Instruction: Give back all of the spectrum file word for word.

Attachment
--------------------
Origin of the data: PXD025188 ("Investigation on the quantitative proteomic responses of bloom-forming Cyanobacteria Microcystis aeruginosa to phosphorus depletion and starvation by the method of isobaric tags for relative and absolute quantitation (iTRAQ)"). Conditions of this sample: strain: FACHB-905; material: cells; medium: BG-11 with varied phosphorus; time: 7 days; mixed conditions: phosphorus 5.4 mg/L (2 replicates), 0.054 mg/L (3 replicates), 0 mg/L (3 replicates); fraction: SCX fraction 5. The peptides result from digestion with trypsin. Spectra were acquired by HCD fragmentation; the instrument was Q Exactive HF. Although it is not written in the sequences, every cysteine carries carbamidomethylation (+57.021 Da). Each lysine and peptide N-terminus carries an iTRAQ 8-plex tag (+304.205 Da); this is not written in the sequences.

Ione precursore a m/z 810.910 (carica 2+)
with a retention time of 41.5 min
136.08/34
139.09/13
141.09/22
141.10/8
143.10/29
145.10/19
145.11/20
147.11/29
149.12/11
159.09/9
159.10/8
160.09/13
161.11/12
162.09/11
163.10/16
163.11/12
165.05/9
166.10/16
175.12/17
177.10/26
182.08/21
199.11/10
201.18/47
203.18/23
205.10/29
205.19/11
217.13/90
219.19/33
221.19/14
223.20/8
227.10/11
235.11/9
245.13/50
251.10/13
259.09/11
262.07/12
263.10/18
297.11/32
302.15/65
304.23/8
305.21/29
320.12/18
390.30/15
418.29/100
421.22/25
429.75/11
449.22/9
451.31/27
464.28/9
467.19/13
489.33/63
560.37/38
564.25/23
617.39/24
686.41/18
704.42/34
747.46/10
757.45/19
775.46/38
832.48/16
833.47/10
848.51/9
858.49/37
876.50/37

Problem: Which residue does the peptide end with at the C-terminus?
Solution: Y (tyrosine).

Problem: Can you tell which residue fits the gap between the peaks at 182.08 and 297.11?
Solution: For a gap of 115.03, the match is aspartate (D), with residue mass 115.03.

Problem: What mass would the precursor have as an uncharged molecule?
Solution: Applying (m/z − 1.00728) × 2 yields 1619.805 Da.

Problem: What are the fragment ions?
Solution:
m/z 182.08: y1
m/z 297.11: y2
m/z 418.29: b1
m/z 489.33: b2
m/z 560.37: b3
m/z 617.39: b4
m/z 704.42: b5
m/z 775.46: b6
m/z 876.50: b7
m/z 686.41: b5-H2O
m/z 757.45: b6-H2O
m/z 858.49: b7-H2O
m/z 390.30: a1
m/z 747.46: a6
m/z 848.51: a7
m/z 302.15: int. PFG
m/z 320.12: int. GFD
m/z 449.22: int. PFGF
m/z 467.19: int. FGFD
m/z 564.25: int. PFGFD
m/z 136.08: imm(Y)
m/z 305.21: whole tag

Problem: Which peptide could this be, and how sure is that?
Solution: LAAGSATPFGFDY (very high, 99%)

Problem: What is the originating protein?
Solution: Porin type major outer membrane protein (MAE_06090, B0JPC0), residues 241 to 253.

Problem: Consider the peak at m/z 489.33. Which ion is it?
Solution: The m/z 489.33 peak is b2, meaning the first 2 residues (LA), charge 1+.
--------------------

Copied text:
Origin of the data: PXD025188 ("Investigation on the quantitative proteomic responses of bloom-forming Cyanobacteria Microcystis aeruginosa to phosphorus depletion and starvation by the method of isobaric tags for relative and absolute quantitation (iTRAQ)"). Conditions of this sample: strain: FACHB-905; material: cells; medium: BG-11 with varied phosphorus; time: 7 days; mixed conditions: phosphorus 5.4 mg/L (2 replicates), 0.054 mg/L (3 replicates), 0 mg/L (3 replicates); fraction: SCX fraction 5. The peptides result from digestion with trypsin. Spectra were acquired by HCD fragmentation; the instrument was Q Exactive HF. Although it is not written in the sequences, every cysteine carries carbamidomethylation (+57.021 Da). Each lysine and peptide N-terminus carries an iTRAQ 8-plex tag (+304.205 Da); this is not written in the sequences.

Ione precursore a m/z 810.910 (carica 2+)
with a retention time of 41.5 min
136.08/34
139.09/13
141.09/22
141.10/8
143.10/29
145.10/19
145.11/20
147.11/29
149.12/11
159.09/9
159.10/8
160.09/13
161.11/12
162.09/11
163.10/16
163.11/12
165.05/9
166.10/16
175.12/17
177.10/26
182.08/21
199.11/10
201.18/47
203.18/23
205.10/29
205.19/11
217.13/90
219.19/33
221.19/14
223.20/8
227.10/11
235.11/9
245.13/50
251.10/13
259.09/11
262.07/12
263.10/18
297.11/32
302.15/65
304.23/8
305.21/29
320.12/18
390.30/15
418.29/100
421.22/25
429.75/11
449.22/9
451.31/27
464.28/9
467.19/13
489.33/63
560.37/38
564.25/23
617.39/24
686.41/18
704.42/34
747.46/10
757.45/19
775.46/38
832.48/16
833.47/10
848.51/9
858.49/37
876.50/37

Problem: Which residue does the peptide end with at the C-terminus?
Solution: Y (tyrosine).

Problem: Can you tell which residue fits the gap between the peaks at 182.08 and 297.11?
Solution: For a gap of 115.03, the match is aspartate (D), with residue mass 115.03.

Problem: What mass would the precursor have as an uncharged molecule?
Solution: Applying (m/z − 1.00728) × 2 yields 1619.805 Da.

Problem: What are the fragment ions?
Solution:
m/z 182.08: y1
m/z 297.11: y2
m/z 418.29: b1
m/z 489.33: b2
m/z 560.37: b3
m/z 617.39: b4
m/z 704.42: b5
m/z 775.46: b6
m/z 876.50: b7
m/z 686.41: b5-H2O
m/z 757.45: b6-H2O
m/z 858.49: b7-H2O
m/z 390.30: a1
m/z 747.46: a6
m/z 848.51: a7
m/z 302.15: int. PFG
m/z 320.12: int. GFD
m/z 449.22: int. PFGF
m/z 467.19: int. FGFD
m/z 564.25: int. PFGFD
m/z 136.08: imm(Y)
m/z 305.21: whole tag

Problem: Which peptide could this be, and how sure is that?
Solution: LAAGSATPFGFDY (very high, 99%)

Problem: What is the originating protein?
Solution: Porin type major outer membrane protein (MAE_06090, B0JPC0), residues 241 to 253.

Problem: Consider the peak at m/z 489.33. Which ion is it?
Solution: The m/z 489.33 peak is b2, meaning the first 2 residues (LA), charge 1+.